Patterson Pleased by Rehab Start

By Adam Kilgore
Washington Post Staff Writer
Thursday, June 8, 2006

Yesterday was the 41st day John Patterson has been on the 15-day disabled list, and the pitcher the Washington Nationals can least afford to be without hasn't pitched for them in 47 days. Progress finally came last night, as Patterson made his first rehabilitation start for the Class A Potomac Nationals, his biggest stride back to Washington's rotation since right forearm tendinitis sent him to the disabled list April 28.

Patterson allowed the Winston-Salem Warthogs two runs (neither was earned) on four hits, walking one and striking out four in 3 1/3 innings in Potomac's 4-1 loss. He threw 54 pitches -- he was on a 55-pitch limit -- 34 for strikes. The performance pleased Patterson, and, best of all for Washington, he felt no soreness or tightness after his outing.

Patterson said he expects to make one more rehab start -- probably in AAA New Orleans -- before returning to Washington with about 75 to 80 more pitches under his belt. No return date has been set, he said, but Patterson is eager for it to come. He was scheduled to make this start about two weeks ago, but tightness in his arm caused alarm within the Nats organization.

"A lot of that [waiting] was the team," Patterson said. "My arm didn't feel bad, it was just a little bit sore, so they wanted to hold me back a little longer. Longer than I wanted it to be. To get back on a real mound is what's big for me. It helps boost my confidence."

Patterson looked sharp throwing breaking balls for the duration, but that may have been aided by the way the Warthogs treated curves and sliders as if they were miracles of modern science. One batter ducked and spun out of the way of a curveball as the home plate umpire clenched his fist to call a strike.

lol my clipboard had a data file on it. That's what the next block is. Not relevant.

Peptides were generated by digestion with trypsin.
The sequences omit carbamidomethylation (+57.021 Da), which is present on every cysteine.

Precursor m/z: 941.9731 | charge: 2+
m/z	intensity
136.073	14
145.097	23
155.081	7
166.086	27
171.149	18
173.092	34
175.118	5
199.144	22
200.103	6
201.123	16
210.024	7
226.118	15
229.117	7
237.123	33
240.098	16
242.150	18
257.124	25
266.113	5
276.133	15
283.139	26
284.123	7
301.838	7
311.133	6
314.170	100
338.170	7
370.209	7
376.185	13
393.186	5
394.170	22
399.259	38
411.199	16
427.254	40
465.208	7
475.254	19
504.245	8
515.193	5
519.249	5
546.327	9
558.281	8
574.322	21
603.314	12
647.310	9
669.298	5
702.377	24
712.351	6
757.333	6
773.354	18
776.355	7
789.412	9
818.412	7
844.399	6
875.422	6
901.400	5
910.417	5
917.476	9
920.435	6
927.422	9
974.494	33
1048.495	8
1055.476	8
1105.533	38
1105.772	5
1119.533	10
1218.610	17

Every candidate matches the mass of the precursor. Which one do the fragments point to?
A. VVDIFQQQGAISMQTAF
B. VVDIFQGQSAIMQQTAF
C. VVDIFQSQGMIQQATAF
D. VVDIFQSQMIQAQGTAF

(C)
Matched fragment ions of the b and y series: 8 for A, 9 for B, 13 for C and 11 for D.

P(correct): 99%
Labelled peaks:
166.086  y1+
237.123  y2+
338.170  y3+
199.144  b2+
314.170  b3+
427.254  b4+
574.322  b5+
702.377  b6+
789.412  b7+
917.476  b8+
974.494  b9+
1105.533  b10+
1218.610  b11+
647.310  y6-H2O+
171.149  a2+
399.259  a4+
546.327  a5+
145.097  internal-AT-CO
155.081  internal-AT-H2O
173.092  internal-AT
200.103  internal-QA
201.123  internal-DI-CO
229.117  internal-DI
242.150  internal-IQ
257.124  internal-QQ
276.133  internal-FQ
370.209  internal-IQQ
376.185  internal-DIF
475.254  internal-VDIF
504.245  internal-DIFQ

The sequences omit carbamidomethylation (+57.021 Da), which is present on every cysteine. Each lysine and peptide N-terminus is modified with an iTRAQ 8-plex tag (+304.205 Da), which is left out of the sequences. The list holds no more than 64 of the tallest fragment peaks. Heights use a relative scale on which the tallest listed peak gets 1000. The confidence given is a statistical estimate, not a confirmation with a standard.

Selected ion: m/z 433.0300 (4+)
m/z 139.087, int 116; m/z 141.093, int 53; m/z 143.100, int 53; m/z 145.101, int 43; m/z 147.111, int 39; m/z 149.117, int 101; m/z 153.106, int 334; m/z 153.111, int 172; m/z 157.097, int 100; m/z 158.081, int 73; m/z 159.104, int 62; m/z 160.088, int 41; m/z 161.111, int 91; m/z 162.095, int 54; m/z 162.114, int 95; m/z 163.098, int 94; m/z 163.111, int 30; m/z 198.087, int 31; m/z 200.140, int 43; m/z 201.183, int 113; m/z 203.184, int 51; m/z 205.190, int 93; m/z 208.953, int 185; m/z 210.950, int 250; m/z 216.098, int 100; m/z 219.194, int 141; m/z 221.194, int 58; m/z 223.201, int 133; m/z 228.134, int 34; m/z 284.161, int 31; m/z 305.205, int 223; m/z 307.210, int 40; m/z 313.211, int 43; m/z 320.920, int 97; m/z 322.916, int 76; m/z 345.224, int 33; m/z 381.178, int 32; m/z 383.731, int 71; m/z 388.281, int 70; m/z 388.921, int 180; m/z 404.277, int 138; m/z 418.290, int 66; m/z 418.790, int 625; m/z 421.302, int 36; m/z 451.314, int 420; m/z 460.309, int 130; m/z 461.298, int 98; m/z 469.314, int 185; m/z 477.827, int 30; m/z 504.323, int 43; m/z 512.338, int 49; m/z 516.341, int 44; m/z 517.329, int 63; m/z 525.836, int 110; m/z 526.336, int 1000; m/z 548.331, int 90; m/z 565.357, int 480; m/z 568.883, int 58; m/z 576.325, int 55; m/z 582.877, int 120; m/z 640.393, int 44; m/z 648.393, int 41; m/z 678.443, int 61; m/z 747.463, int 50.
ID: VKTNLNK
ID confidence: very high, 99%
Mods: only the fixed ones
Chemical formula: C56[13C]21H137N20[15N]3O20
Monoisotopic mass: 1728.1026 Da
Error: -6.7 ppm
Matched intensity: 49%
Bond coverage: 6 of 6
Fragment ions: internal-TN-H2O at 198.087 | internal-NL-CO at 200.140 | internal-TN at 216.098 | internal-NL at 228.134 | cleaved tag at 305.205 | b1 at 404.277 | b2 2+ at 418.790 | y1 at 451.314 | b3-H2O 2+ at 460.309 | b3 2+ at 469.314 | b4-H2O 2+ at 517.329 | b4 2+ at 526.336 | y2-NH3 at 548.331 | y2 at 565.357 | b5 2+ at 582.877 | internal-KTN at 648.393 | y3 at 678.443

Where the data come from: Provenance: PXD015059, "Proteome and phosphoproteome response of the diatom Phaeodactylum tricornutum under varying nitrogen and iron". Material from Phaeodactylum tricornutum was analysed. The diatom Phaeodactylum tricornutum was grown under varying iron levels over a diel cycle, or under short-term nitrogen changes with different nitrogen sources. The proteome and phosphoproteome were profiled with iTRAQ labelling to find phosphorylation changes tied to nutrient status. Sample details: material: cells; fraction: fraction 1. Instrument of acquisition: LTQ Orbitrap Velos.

Patterson paired the sharp curves with a lively fastball. Scouts bearing radar guns behind home plate said Patterson's heater hovered between 89 and 91 mph. "It felt like I had good life," Patterson said. "When I wanted to throw one, and I threw it, the ball felt good.

"Overall, I was pretty pleased with how I threw the ball. I could have gone further in the game, but at this point I'm just getting back into the flow a little bit at a time."

Notes: MLB's first-year player draft was completed with rounds 19 through 50. The Nationals selected four players with local ties -- George Mason first baseman and Westlake graduate Robby Jacobsen in the 22nd round, George Washington left-handed pitcher Dan Pfau in the 27th round, DeMatha right-handed pitcher Nick Pearce in the 40th round, and George Mason right-handed pitcher and O'Connell alum J.J. Pannell in the draft's final round.

Nationals, Orioles rounds 19-50, E4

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